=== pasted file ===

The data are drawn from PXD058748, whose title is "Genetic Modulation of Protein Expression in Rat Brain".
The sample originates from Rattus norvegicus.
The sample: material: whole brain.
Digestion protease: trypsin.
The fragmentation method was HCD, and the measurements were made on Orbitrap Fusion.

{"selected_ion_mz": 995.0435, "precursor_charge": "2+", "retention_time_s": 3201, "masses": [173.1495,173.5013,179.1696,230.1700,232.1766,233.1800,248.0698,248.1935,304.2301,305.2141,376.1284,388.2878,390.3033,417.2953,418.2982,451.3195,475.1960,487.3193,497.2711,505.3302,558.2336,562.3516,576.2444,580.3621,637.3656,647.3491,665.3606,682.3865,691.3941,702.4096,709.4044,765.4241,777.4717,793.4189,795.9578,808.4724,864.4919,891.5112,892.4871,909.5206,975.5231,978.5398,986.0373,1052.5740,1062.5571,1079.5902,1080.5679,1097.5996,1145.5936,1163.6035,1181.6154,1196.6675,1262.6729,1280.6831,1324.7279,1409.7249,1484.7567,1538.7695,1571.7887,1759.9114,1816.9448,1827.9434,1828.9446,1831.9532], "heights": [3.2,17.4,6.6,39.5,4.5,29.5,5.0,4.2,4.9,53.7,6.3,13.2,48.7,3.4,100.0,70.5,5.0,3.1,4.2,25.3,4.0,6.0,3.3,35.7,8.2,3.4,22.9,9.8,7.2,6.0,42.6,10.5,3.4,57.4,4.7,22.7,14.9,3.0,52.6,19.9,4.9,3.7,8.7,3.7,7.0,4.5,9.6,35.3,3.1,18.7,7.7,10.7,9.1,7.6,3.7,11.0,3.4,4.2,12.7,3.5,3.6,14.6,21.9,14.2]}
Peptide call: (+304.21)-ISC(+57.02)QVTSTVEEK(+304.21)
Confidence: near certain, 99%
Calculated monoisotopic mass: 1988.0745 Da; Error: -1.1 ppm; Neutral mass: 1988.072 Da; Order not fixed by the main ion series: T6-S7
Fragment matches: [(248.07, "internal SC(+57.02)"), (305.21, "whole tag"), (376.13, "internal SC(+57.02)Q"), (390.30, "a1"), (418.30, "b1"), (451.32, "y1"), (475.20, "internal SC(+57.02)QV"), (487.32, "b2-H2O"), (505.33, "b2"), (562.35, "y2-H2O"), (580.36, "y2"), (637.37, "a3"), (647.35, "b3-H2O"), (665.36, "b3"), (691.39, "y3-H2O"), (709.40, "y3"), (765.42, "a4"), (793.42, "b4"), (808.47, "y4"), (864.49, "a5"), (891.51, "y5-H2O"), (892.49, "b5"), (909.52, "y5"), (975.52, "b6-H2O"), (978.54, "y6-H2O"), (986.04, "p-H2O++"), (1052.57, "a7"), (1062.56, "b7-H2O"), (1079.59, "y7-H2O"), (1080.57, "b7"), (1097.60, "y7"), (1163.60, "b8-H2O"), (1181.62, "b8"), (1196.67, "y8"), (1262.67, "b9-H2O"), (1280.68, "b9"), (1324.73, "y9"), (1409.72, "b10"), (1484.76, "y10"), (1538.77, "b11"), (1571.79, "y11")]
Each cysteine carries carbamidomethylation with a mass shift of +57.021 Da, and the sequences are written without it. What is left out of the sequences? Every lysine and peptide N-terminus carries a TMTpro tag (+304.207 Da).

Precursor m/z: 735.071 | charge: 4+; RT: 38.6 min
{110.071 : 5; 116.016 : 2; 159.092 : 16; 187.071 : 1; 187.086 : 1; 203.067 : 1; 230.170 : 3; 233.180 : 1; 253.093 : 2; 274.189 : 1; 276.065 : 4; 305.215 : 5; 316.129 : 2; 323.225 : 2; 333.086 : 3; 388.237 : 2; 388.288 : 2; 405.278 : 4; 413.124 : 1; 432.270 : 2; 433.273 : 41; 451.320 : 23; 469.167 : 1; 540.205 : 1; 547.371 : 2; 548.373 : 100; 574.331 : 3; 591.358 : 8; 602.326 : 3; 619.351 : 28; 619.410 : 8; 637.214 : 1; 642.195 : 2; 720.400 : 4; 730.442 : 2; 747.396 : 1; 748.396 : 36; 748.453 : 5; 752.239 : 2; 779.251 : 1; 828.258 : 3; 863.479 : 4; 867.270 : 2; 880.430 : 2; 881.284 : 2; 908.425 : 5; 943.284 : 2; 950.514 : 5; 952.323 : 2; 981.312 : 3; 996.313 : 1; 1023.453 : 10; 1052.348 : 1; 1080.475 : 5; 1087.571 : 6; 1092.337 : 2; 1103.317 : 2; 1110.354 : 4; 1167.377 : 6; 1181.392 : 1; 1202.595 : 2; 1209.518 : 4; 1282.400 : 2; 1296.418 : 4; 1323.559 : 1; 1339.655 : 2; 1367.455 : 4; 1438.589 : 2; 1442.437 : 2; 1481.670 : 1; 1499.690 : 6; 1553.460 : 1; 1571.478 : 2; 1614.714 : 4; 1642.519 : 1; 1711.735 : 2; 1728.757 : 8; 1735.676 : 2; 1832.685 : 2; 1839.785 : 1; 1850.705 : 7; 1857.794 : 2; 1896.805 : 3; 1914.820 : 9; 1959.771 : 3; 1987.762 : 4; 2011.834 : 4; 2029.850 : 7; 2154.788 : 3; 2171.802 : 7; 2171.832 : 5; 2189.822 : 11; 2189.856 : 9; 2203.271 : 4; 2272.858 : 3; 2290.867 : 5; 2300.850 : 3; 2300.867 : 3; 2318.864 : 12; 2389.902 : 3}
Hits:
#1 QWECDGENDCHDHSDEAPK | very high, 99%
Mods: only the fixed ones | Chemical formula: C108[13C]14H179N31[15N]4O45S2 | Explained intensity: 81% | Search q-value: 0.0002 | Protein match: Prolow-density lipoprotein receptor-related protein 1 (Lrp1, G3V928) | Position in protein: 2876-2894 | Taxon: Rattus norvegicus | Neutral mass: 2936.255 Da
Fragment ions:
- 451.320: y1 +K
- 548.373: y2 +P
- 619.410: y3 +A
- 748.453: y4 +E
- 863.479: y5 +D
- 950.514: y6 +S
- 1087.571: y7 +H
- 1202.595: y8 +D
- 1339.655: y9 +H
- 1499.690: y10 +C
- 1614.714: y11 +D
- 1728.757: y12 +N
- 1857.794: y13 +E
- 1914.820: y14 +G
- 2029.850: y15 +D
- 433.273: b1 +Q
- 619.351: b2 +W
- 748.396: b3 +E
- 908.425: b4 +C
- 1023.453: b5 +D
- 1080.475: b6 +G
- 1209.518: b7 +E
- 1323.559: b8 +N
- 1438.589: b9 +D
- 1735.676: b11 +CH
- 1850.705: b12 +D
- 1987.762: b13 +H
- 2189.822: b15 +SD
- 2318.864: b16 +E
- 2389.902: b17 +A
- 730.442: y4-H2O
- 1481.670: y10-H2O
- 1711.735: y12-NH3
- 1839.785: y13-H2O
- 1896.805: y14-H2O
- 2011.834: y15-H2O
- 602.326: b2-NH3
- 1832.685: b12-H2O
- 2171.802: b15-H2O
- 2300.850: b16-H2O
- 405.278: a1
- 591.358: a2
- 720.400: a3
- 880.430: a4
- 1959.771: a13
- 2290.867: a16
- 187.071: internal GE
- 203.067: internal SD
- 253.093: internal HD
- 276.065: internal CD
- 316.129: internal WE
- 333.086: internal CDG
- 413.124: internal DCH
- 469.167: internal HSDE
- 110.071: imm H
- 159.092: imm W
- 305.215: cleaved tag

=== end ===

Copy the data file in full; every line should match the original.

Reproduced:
The data are drawn from PXD058748, whose title is "Genetic Modulation of Protein Expression in Rat Brain".
The sample originates from Rattus norvegicus.
The sample: material: whole brain.
Digestion protease: trypsin.
The fragmentation method was HCD, and the measurements were made on Orbitrap Fusion.

{"selected_ion_mz": 995.0435, "precursor_charge": "2+", "retention_time_s": 3201, "masses": [173.1495,173.5013,179.1696,230.1700,232.1766,233.1800,248.0698,248.1935,304.2301,305.2141,376.1284,388.2878,390.3033,417.2953,418.2982,451.3195,475.1960,487.3193,497.2711,505.3302,558.2336,562.3516,576.2444,580.3621,637.3656,647.3491,665.3606,682.3865,691.3941,702.4096,709.4044,765.4241,777.4717,793.4189,795.9578,808.4724,864.4919,891.5112,892.4871,909.5206,975.5231,978.5398,986.0373,1052.5740,1062.5571,1079.5902,1080.5679,1097.5996,1145.5936,1163.6035,1181.6154,1196.6675,1262.6729,1280.6831,1324.7279,1409.7249,1484.7567,1538.7695,1571.7887,1759.9114,1816.9448,1827.9434,1828.9446,1831.9532], "heights": [3.2,17.4,6.6,39.5,4.5,29.5,5.0,4.2,4.9,53.7,6.3,13.2,48.7,3.4,100.0,70.5,5.0,3.1,4.2,25.3,4.0,6.0,3.3,35.7,8.2,3.4,22.9,9.8,7.2,6.0,42.6,10.5,3.4,57.4,4.7,22.7,14.9,3.0,52.6,19.9,4.9,3.7,8.7,3.7,7.0,4.5,9.6,35.3,3.1,18.7,7.7,10.7,9.1,7.6,3.7,11.0,3.4,4.2,12.7,3.5,3.6,14.6,21.9,14.2]}
Peptide call: (+304.21)-ISC(+57.02)QVTSTVEEK(+304.21)
Confidence: near certain, 99%
Calculated monoisotopic mass: 1988.0745 Da; Error: -1.1 ppm; Neutral mass: 1988.072 Da; Order not fixed by the main ion series: T6-S7
Fragment matches: [(248.07, "internal SC(+57.02)"), (305.21, "whole tag"), (376.13, "internal SC(+57.02)Q"), (390.30, "a1"), (418.30, "b1"), (451.32, "y1"), (475.20, "internal SC(+57.02)QV"), (487.32, "b2-H2O"), (505.33, "b2"), (562.35, "y2-H2O"), (580.36, "y2"), (637.37, "a3"), (647.35, "b3-H2O"), (665.36, "b3"), (691.39, "y3-H2O"), (709.40, "y3"), (765.42, "a4"), (793.42, "b4"), (808.47, "y4"), (864.49, "a5"), (891.51, "y5-H2O"), (892.49, "b5"), (909.52, "y5"), (975.52, "b6-H2O"), (978.54, "y6-H2O"), (986.04, "p-H2O++"), (1052.57, "a7"), (1062.56, "b7-H2O"), (1079.59, "y7-H2O"), (1080.57, "b7"), (1097.60, "y7"), (1163.60, "b8-H2O"), (1181.62, "b8"), (1196.67, "y8"), (1262.67, "b9-H2O"), (1280.68, "b9"), (1324.73, "y9"), (1409.72, "b10"), (1484.76, "y10"), (1538.77, "b11"), (1571.79, "y11")]
Each cysteine carries carbamidomethylation with a mass shift of +57.021 Da, and the sequences are written without it. What is left out of the sequences? Every lysine and peptide N-terminus carries a TMTpro tag (+304.207 Da).

Precursor m/z: 735.071 | charge: 4+; RT: 38.6 min
{110.071 : 5; 116.016 : 2; 159.092 : 16; 187.071 : 1; 187.086 : 1; 203.067 : 1; 230.170 : 3; 233.180 : 1; 253.093 : 2; 274.189 : 1; 276.065 : 4; 305.215 : 5; 316.129 : 2; 323.225 : 2; 333.086 : 3; 388.237 : 2; 388.288 : 2; 405.278 : 4; 413.124 : 1; 432.270 : 2; 433.273 : 41; 451.320 : 23; 469.167 : 1; 540.205 : 1; 547.371 : 2; 548.373 : 100; 574.331 : 3; 591.358 : 8; 602.326 : 3; 619.351 : 28; 619.410 : 8; 637.214 : 1; 642.195 : 2; 720.400 : 4; 730.442 : 2; 747.396 : 1; 748.396 : 36; 748.453 : 5; 752.239 : 2; 779.251 : 1; 828.258 : 3; 863.479 : 4; 867.270 : 2; 880.430 : 2; 881.284 : 2; 908.425 : 5; 943.284 : 2; 950.514 : 5; 952.323 : 2; 981.312 : 3; 996.313 : 1; 1023.453 : 10; 1052.348 : 1; 1080.475 : 5; 1087.571 : 6; 1092.337 : 2; 1103.317 : 2; 1110.354 : 4; 1167.377 : 6; 1181.392 : 1; 1202.595 : 2; 1209.518 : 4; 1282.400 : 2; 1296.418 : 4; 1323.559 : 1; 1339.655 : 2; 1367.455 : 4; 1438.589 : 2; 1442.437 : 2; 1481.670 : 1; 1499.690 : 6; 1553.460 : 1; 1571.478 : 2; 1614.714 : 4; 1642.519 : 1; 1711.735 : 2; 1728.757 : 8; 1735.676 : 2; 1832.685 : 2; 1839.785 : 1; 1850.705 : 7; 1857.794 : 2; 1896.805 : 3; 1914.820 : 9; 1959.771 : 3; 1987.762 : 4; 2011.834 : 4; 2029.850 : 7; 2154.788 : 3; 2171.802 : 7; 2171.832 : 5; 2189.822 : 11; 2189.856 : 9; 2203.271 : 4; 2272.858 : 3; 2290.867 : 5; 2300.850 : 3; 2300.867 : 3; 2318.864 : 12; 2389.902 : 3}
Hits:
#1 QWECDGENDCHDHSDEAPK | very high, 99%
Mods: only the fixed ones | Chemical formula: C108[13C]14H179N31[15N]4O45S2 | Explained intensity: 81% | Search q-value: 0.0002 | Protein match: Prolow-density lipoprotein receptor-related protein 1 (Lrp1, G3V928) | Position in protein: 2876-2894 | Taxon: Rattus norvegicus | Neutral mass: 2936.255 Da
Fragment ions:
- 451.320: y1 +K
- 548.373: y2 +P
- 619.410: y3 +A
- 748.453: y4 +E
- 863.479: y5 +D
- 950.514: y6 +S
- 1087.571: y7 +H
- 1202.595: y8 +D
- 1339.655: y9 +H
- 1499.690: y10 +C
- 1614.714: y11 +D
- 1728.757: y12 +N
- 1857.794: y13 +E
- 1914.820: y14 +G
- 2029.850: y15 +D
- 433.273: b1 +Q
- 619.351: b2 +W
- 748.396: b3 +E
- 908.425: b4 +C
- 1023.453: b5 +D
- 1080.475: b6 +G
- 1209.518: b7 +E
- 1323.559: b8 +N
- 1438.589: b9 +D
- 1735.676: b11 +CH
- 1850.705: b12 +D
- 1987.762: b13 +H
- 2189.822: b15 +SD
- 2318.864: b16 +E
- 2389.902: b17 +A
- 730.442: y4-H2O
- 1481.670: y10-H2O
- 1711.735: y12-NH3
- 1839.785: y13-H2O
- 1896.805: y14-H2O
- 2011.834: y15-H2O
- 602.326: b2-NH3
- 1832.685: b12-H2O
- 2171.802: b15-H2O
- 2300.850: b16-H2O
- 405.278: a1
- 591.358: a2
- 720.400: a3
- 880.430: a4
- 1959.771: a13
- 2290.867: a16
- 187.071: internal GE
- 203.067: internal SD
- 253.093: internal HD
- 276.065: internal CD
- 316.129: internal WE
- 333.086: internal CDG
- 413.124: internal DCH
- 469.167: internal HSDE
- 110.071: imm H
- 159.092: imm W
- 305.215: cleaved tag